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UCR in the News

Fearsome Sharks of Today Evolved When Ancient Oceans Got Hot

The New York Times |
UCR biologists Tim Higham and Phil Sternes conducted research showing that when the ocean got very hot approximately 122 million years ago, some sharks abandoned their habitat on the seafloor and moved up into the open ocean. That ascent may have altered their fin and body structure, which led to changes in their size and ability to swim.
UCR in the News

Ancient Californian tree that has lived for 13,000 years and survived the Ice Age is now in grave danger due to modern-day crisis

The Daily Mail UK |
UCR's Andy Sanders shares his thoughts on an ancient Californian tree that has lived for 13,000 years and survived the Ice Age.
UCR in the News

How Science Is Helping Us Understand Human Sacrifice

The Wall Street Journal |
UCR anthropologist Nawa Sugiyama weighs in on a new study that considers ancient human sacrifice among the Maya of Central America.
UCR in the News

Stunning trilobite fossils include soft tissues never seen before

Science News |
Says Nigel Hughes about exquisitely preserved trilobite fossils, “The clarity of the preservation is astonishing and is of fundamental importance.”
UCR in the News

Greenhouse gases can help us find advanced alien civilisations, scientists say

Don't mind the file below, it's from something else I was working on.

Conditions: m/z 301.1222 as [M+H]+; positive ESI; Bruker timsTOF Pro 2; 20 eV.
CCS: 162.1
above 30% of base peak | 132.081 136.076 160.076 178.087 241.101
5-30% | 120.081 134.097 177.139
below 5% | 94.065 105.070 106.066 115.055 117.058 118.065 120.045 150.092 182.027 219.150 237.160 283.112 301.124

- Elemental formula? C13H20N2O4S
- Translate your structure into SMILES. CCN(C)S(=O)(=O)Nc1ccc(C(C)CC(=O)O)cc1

The Independent UK |
UCR astrobiologist Eddie Schwieterman led a study showing how scientists could use certain artificial greenhouse gases to identify a faraway planet inhabited by intelligent life. 
UCR in the News

Why Is It So Hard to Get a Basic Question Answered About My IUD?

Slate |
Resarch by Chikako Takeshita, associate professor with the Department of Society, Environment, and Health Equity, is included in this Slate article about the IUD.
UCR in the News

Bizarre alien activity could now be spotted by James Webb telescope

BBC Science Focus |
Our search for extraterrestrial life might have just got a whole lot easier. Now, if aliens so much as modify a planet in their solar system to make it warmer, we would be able to tell. That's thanks to a new study led by UCR astrobiologist Eddie Schwieterman, which has identified the artificial greenhouse gases that would be obvious giveaways of a terraformed planet (one that has been artificially modified to be hospitable for life).
UCR in the News

Iowa’s water needs protection from aquifer raiders

Article cites University of California-Riverside researcher Shaolei Ren, who estimates that ChatGPT uses up to 500 milliliters of water (about a 16-ounce water bottle) every time it’s asked a series of five-50 prompts or questions. That’s a lot of water down the drain.